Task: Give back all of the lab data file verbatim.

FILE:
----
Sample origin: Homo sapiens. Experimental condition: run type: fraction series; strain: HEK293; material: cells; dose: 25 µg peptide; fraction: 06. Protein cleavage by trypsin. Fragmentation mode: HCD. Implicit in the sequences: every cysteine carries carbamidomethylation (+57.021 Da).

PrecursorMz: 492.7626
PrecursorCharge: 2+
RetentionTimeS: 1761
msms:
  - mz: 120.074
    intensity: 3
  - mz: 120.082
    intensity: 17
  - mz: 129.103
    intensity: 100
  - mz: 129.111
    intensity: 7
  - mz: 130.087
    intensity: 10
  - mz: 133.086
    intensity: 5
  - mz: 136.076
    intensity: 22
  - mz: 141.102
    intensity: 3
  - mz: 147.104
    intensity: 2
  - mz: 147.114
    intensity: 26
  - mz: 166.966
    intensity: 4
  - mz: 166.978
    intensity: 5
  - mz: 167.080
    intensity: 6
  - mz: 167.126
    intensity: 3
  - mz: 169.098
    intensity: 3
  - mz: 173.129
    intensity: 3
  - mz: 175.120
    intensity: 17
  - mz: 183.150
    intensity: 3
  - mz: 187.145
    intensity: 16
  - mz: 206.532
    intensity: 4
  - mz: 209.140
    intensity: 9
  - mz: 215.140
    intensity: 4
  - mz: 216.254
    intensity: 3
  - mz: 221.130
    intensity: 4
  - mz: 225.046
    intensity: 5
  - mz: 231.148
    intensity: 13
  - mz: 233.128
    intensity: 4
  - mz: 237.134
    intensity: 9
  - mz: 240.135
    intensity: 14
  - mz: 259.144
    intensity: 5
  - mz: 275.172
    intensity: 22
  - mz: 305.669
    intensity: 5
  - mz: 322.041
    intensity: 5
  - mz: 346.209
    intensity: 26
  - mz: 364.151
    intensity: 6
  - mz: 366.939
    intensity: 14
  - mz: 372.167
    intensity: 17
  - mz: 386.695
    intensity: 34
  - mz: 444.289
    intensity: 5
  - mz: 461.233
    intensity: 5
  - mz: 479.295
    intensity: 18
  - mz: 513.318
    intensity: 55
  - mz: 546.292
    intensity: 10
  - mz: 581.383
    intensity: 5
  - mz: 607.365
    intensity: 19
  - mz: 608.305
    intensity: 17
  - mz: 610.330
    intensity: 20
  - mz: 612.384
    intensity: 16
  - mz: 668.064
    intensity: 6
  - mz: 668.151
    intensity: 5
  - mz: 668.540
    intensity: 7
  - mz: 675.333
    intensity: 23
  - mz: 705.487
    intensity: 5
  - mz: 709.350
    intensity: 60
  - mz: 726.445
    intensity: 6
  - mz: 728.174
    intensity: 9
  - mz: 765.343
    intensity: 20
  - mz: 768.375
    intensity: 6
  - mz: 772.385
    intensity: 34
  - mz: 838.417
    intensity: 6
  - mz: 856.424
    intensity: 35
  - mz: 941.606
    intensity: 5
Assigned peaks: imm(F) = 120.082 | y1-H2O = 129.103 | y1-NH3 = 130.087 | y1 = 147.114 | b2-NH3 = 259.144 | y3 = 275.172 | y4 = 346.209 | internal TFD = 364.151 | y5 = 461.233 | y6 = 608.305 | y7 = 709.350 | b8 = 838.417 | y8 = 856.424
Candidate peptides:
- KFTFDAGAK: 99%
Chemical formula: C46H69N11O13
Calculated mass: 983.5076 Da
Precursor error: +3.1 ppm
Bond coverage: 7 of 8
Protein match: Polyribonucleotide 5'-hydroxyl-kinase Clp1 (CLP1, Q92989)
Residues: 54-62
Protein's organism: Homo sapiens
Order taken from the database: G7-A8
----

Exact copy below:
Sample origin: Homo sapiens. Experimental condition: run type: fraction series; strain: HEK293; material: cells; dose: 25 µg peptide; fraction: 06. Protein cleavage by trypsin. Fragmentation mode: HCD. Implicit in the sequences: every cysteine carries carbamidomethylation (+57.021 Da).

PrecursorMz: 492.7626
PrecursorCharge: 2+
RetentionTimeS: 1761
msms:
  - mz: 120.074
    intensity: 3
  - mz: 120.082
    intensity: 17
  - mz: 129.103
    intensity: 100
  - mz: 129.111
    intensity: 7
  - mz: 130.087
    intensity: 10
  - mz: 133.086
    intensity: 5
  - mz: 136.076
    intensity: 22
  - mz: 141.102
    intensity: 3
  - mz: 147.104
    intensity: 2
  - mz: 147.114
    intensity: 26
  - mz: 166.966
    intensity: 4
  - mz: 166.978
    intensity: 5
  - mz: 167.080
    intensity: 6
  - mz: 167.126
    intensity: 3
  - mz: 169.098
    intensity: 3
  - mz: 173.129
    intensity: 3
  - mz: 175.120
    intensity: 17
  - mz: 183.150
    intensity: 3
  - mz: 187.145
    intensity: 16
  - mz: 206.532
    intensity: 4
  - mz: 209.140
    intensity: 9
  - mz: 215.140
    intensity: 4
  - mz: 216.254
    intensity: 3
  - mz: 221.130
    intensity: 4
  - mz: 225.046
    intensity: 5
  - mz: 231.148
    intensity: 13
  - mz: 233.128
    intensity: 4
  - mz: 237.134
    intensity: 9
  - mz: 240.135
    intensity: 14
  - mz: 259.144
    intensity: 5
  - mz: 275.172
    intensity: 22
  - mz: 305.669
    intensity: 5
  - mz: 322.041
    intensity: 5
  - mz: 346.209
    intensity: 26
  - mz: 364.151
    intensity: 6
  - mz: 366.939
    intensity: 14
  - mz: 372.167
    intensity: 17
  - mz: 386.695
    intensity: 34
  - mz: 444.289
    intensity: 5
  - mz: 461.233
    intensity: 5
  - mz: 479.295
    intensity: 18
  - mz: 513.318
    intensity: 55
  - mz: 546.292
    intensity: 10
  - mz: 581.383
    intensity: 5
  - mz: 607.365
    intensity: 19
  - mz: 608.305
    intensity: 17
  - mz: 610.330
    intensity: 20
  - mz: 612.384
    intensity: 16
  - mz: 668.064
    intensity: 6
  - mz: 668.151
    intensity: 5
  - mz: 668.540
    intensity: 7
  - mz: 675.333
    intensity: 23
  - mz: 705.487
    intensity: 5
  - mz: 709.350
    intensity: 60
  - mz: 726.445
    intensity: 6
  - mz: 728.174
    intensity: 9
  - mz: 765.343
    intensity: 20
  - mz: 768.375
    intensity: 6
  - mz: 772.385
    intensity: 34
  - mz: 838.417
    intensity: 6
  - mz: 856.424
    intensity: 35
  - mz: 941.606
    intensity: 5
Assigned peaks: imm(F) = 120.082 | y1-H2O = 129.103 | y1-NH3 = 130.087 | y1 = 147.114 | b2-NH3 = 259.144 | y3 = 275.172 | y4 = 346.209 | internal TFD = 364.151 | y5 = 461.233 | y6 = 608.305 | y7 = 709.350 | b8 = 838.417 | y8 = 856.424
Candidate peptides:
- KFTFDAGAK: 99%
Chemical formula: C46H69N11O13
Calculated mass: 983.5076 Da
Precursor error: +3.1 ppm
Bond coverage: 7 of 8
Protein match: Polyribonucleotide 5'-hydroxyl-kinase Clp1 (CLP1, Q92989)
Residues: 54-62
Protein's organism: Homo sapiens
Order taken from the database: G7-A8